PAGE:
Commentary: Transportation, Trade Wars And Trade Balances Are All Part Of The Same Equation

The United States and China have been imposing import tariffs on each other systematically since the first set was announced by the U.S. in March 2018. During subsequent months both countries have also been searching for a trade deal to relieve the pressure. R

Benzinga · 12/20/2019 16:53

The United States and China have been imposing import tariffs on each other systematically since the first set was announced by the U.S. in March 2018. During subsequent months both countries have also been searching for a trade deal to relieve the pressure. Relief may be in sight now that both countries completed "Phase 1" of a larger prospective deal on Dec. 13. Current tariffs will remain in place for the near-term, while further punitive tariffs that were set to begin on Dec. 15 were cancelled.

Canada and Mexico went through much shorter tariff disputes with the U.S. and those will likely be resolved if, and when, the United States-Mexico-Canada Agreement (USMCA) is ratified by all parties in order to replace the North American Free Trade Agreement, or NAFTA, which has been in place since 1994.

Also, the recent re-election and expansion of the Conservative Party majority in the United Kingdom is likely to bring about Brexit in 2020 and open an option for the U.S. to fashion a bilateral trade deal with the U.K. independent of the negotiations with the European Union.

As the various trade wars, negotiations and trade agreements roll on, it is worthwhile to remember that tariffs apply, like a sales tax, to a limited subset of trade flows. They apply to trade in tangible items like raw materials, manufactured parts, sub-assemblies and finished goods. Of course, there are other types of trade flows that directly affect the balance of trade as well. There is trade in services (i.e. intangible items); transfers of income (technically, returns earned on foreign-owned assets); and gifts of money (known as unrequited transfers). Cross-border mobility of workers, data transfers and wiring of financial capital (e.g., stocks and bonds) are trade flows as well. Even cross-border for-hire transportation is a trade flow.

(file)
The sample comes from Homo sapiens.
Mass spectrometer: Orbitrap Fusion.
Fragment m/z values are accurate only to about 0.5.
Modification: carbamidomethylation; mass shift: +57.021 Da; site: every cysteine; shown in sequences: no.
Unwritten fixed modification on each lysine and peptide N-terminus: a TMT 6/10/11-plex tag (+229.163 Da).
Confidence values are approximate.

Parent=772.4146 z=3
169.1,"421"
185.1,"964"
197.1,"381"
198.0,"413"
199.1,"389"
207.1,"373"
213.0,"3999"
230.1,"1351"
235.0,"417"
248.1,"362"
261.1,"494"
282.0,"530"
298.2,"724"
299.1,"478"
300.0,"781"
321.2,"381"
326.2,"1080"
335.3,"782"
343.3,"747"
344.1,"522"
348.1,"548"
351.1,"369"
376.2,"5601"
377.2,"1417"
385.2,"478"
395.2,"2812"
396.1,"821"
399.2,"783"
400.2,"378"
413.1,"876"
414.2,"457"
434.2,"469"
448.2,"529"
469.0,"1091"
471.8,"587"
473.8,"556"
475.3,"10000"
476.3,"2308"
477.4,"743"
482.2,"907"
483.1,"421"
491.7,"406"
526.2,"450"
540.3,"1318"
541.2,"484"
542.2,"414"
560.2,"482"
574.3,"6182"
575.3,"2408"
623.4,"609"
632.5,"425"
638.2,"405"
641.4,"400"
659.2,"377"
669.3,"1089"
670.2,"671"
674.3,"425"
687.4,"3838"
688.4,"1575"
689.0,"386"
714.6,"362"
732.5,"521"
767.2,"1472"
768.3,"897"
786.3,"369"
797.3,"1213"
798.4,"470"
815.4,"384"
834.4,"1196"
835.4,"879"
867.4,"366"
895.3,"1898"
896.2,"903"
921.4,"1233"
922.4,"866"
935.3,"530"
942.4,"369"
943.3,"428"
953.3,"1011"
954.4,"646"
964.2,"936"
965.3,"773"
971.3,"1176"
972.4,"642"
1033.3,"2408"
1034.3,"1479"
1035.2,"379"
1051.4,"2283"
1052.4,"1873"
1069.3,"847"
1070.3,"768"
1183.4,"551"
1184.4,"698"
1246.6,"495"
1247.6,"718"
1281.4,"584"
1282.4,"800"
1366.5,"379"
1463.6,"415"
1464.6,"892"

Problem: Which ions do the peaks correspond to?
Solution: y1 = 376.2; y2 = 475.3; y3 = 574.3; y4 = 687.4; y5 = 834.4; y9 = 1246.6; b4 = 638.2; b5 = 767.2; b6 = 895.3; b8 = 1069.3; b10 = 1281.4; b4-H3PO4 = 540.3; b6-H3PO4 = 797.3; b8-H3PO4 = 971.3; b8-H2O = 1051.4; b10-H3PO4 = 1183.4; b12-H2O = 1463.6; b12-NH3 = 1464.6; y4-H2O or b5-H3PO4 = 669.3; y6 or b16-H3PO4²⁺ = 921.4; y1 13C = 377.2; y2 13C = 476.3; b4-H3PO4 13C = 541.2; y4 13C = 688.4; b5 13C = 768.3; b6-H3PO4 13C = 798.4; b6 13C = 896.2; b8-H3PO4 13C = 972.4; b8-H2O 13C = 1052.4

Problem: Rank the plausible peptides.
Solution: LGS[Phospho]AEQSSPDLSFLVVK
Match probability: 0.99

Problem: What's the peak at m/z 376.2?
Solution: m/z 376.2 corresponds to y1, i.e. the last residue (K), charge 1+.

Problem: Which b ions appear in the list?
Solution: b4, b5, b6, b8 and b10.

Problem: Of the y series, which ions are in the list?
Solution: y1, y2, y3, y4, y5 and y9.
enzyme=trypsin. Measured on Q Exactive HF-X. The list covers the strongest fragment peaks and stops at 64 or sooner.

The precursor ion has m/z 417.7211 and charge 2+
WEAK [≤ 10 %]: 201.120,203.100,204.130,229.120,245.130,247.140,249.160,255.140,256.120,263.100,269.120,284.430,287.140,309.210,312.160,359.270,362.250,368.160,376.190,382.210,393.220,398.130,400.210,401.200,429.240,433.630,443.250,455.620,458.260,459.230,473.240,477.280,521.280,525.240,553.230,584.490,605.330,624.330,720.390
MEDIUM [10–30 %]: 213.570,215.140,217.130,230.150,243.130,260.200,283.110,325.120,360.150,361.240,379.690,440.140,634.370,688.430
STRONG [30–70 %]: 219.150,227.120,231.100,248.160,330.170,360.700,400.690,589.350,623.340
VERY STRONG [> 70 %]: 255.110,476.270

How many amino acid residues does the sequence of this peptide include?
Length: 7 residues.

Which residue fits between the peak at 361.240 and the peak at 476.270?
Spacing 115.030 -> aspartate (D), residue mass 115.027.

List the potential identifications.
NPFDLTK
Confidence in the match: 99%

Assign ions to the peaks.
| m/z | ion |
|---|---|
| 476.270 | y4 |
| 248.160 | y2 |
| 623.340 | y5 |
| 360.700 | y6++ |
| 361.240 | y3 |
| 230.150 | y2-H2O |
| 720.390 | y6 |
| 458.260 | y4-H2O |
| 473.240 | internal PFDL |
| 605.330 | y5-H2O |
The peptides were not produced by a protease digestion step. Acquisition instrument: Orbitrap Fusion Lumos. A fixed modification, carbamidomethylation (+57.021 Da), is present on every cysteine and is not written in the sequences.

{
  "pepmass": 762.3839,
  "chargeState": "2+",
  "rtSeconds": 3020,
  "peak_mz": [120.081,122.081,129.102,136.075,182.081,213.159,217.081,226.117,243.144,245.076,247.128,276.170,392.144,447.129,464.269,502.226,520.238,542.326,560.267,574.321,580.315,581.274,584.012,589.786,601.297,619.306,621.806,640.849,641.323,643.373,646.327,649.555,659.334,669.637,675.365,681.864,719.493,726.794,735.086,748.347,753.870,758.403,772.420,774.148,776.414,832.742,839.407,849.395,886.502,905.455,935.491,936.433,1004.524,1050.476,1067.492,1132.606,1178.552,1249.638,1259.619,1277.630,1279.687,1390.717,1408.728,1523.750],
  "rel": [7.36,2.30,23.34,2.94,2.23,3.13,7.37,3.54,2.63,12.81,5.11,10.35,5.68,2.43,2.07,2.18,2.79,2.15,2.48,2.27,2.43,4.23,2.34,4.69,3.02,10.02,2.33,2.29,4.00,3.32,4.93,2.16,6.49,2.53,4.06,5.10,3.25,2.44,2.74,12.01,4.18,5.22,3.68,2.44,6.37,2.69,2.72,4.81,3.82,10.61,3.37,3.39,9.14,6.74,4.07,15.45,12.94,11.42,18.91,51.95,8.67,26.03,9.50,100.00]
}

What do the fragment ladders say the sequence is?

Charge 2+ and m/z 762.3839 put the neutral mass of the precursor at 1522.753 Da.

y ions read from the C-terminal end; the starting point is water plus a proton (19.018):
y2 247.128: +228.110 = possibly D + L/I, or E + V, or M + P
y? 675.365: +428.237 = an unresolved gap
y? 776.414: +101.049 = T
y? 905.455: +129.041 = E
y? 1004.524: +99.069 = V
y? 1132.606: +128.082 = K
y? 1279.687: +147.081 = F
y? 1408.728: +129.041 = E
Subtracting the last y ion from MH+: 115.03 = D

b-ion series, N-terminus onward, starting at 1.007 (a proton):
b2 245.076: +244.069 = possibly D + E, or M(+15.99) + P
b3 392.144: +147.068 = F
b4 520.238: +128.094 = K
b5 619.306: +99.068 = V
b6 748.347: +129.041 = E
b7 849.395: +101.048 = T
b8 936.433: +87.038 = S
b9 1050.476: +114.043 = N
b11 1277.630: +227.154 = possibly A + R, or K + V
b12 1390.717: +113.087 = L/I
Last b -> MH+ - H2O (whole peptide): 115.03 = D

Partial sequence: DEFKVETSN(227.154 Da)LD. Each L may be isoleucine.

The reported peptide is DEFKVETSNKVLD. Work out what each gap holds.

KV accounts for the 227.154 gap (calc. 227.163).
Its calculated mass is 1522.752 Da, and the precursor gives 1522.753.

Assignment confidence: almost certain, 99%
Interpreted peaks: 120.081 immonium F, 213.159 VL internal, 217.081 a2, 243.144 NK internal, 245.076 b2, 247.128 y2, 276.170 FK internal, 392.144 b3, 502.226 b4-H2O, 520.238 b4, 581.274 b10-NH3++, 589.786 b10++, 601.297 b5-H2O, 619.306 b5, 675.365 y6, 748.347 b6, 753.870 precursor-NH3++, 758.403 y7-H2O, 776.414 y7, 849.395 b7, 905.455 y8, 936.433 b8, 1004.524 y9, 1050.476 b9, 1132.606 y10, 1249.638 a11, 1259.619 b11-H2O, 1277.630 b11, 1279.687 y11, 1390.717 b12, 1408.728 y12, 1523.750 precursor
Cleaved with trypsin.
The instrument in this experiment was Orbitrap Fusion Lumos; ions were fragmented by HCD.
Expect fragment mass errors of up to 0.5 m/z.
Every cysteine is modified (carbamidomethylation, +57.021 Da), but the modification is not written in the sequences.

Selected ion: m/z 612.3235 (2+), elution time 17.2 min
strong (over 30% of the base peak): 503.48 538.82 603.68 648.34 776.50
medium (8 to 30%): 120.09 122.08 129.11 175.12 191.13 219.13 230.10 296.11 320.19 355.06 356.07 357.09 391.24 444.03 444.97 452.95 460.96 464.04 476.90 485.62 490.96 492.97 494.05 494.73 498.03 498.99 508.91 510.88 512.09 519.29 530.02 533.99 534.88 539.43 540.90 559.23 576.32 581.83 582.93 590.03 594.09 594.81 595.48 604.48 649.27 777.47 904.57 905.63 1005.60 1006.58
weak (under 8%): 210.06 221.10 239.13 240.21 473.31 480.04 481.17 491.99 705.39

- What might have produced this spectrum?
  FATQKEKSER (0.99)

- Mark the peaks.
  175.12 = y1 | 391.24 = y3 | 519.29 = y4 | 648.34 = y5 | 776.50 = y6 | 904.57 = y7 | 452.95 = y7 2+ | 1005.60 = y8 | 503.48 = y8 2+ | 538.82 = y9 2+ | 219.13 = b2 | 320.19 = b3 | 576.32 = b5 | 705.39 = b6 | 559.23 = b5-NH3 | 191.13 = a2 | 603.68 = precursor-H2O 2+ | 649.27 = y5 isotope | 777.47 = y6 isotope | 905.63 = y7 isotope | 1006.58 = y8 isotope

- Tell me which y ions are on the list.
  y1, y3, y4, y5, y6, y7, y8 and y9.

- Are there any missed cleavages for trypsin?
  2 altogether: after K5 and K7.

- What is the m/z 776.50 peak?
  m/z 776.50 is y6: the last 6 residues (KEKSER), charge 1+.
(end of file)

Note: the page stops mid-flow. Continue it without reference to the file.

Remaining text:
The balance of trade is the net monetary value of the flow of exports minus imports. Again, each side of the equation includes tangible items, services, income and unrequited transfers over a given period (e.g., monthly, quarterly and yearly). The Trump Administration has a mercantilist view of international trade and, therefore, prefers to see its balance of trade with China become a net positive. In 2018, the net monetary value for the U.S. was about -$380 billion – meaning a trade deficit with China. One can argue the merits of mercantilist policy and the relationship between the balance of trade and domestic economic growth, stock market performance, etc. The bottom line is that the U.S. desires a new understanding with its largest trade partners that is not necessarily in line with free and unfettered trade flows. Of course, no matter what one thinks of the geo-political effects of international trade one thing that remains the same is that for-hire transportation is a critical part of the process.

Trade in tangible items is not a self-contained activity. When buyers and sellers are separated by considerable distance, their transaction must be facilitated by the act of transportation. If for-hire carriers are used, then cross-border trade of the tangible item includes cross-border trade in transportation. The question, however, is how to categorize this act of cross-border for-hire transportation.